When M managed to escape from three male captors, who told her they had bought her for Rs 2 lakh, her family barred her from seeing her kids. That was in 2016.
Just two out of an estimated 15,000 women and men who have taken part in what is perhaps the world’s largest and longest march of rape survivors, Y and M are finally at the end of a two-month, 10,000 km journey covering 200 districts in 24 states. Along the way, they have met police, judges, doctors, administrators, students, lawyers, teachers. They want to change the way you see them. They want to end the silence that continues to shroud survivors of sexual assault.
Continue reading “The long march to justice”
A new book by my friend and college room-mate Sohaila Abdulali explores the idea that victims of sexual violence are not broken beings. Awful as it is, rape is survivable, and those who have been raped are deserving and capable of happiness again.
I don’t remember the precise moment when my then college roommate, Sohaila Abdulali, told me about being gangraped when she was 17. It was just an incontestable fact of her life: she was from Mumbai, she loved to dance, her parents grew orchids, she had been raped.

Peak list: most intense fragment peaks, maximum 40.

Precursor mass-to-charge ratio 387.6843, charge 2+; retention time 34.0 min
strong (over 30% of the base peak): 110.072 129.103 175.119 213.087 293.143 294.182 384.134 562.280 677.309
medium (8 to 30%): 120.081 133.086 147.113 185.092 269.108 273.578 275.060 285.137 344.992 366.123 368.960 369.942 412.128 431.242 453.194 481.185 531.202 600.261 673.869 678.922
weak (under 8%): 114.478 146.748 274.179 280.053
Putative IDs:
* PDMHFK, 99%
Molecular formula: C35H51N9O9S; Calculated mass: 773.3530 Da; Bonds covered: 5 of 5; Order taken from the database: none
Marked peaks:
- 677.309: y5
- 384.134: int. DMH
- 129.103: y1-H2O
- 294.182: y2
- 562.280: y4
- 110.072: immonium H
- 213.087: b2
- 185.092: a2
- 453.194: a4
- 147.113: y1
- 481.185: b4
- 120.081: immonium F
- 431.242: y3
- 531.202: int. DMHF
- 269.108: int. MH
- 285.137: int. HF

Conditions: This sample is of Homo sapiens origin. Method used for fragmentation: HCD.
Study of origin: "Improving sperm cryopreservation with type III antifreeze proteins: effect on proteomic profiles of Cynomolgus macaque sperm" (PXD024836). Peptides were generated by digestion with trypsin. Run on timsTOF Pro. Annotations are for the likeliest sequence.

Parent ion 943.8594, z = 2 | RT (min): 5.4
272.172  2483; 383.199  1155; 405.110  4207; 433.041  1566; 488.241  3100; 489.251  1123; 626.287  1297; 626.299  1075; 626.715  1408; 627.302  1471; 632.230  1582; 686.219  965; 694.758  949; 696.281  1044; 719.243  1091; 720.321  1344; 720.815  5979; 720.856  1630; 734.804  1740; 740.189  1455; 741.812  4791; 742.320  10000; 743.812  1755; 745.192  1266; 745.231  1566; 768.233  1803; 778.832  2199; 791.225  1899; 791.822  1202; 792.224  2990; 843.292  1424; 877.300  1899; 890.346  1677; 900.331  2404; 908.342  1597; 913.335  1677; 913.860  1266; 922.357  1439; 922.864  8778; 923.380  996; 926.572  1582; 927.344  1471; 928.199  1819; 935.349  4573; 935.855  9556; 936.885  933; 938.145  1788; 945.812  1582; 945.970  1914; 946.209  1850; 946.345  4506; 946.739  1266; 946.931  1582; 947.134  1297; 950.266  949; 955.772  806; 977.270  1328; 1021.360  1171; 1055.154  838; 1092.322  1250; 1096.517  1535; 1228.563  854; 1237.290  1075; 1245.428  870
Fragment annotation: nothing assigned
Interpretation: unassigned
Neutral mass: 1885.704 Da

This is not to imply that being raped was not a big deal. It was. If I remember correctly, this is how she explained it. “It’s like being run over by a bus and getting terribly hurt. You might never fully recover from your injuries. But you go on living. You can be happy again.”
In the three decades that Sohaila has remained my friend, she has never let that single event define her life, even though it is an inseparable part of who she is. Three years after being raped and while writing her undergraduate thesis on rape in India, she created a minor stir by writing about her own experience for Manushi. Nobody, at least not in India, had ever written about being raped. Nobody had run such an article with their photograph.
Continue reading “What we talk about when we talk about rape”
Now that we are making our child sexual offences law gender neutral, isn’t it time we started talking about adult male rape survivors?
Sohaila Abdulali is telling me about the time many years ago when a man called up a Rape Crisis Centre in the US. He had been raped by a teacher some years ago, he said. But men can’t possibly be raped, replied the people at the centre, and hung up.
This would be unthinkable today, says Abdulali whose book, What We Talk About When We Talk About Rape is out in October. The fact that men too are victims and survivors of sexual assault and rape is a no-brainer. “Rape is a horrible violation,” she says. “Why would it be any less for a man?” Continue reading “It’s time we recognised that men can get raped too”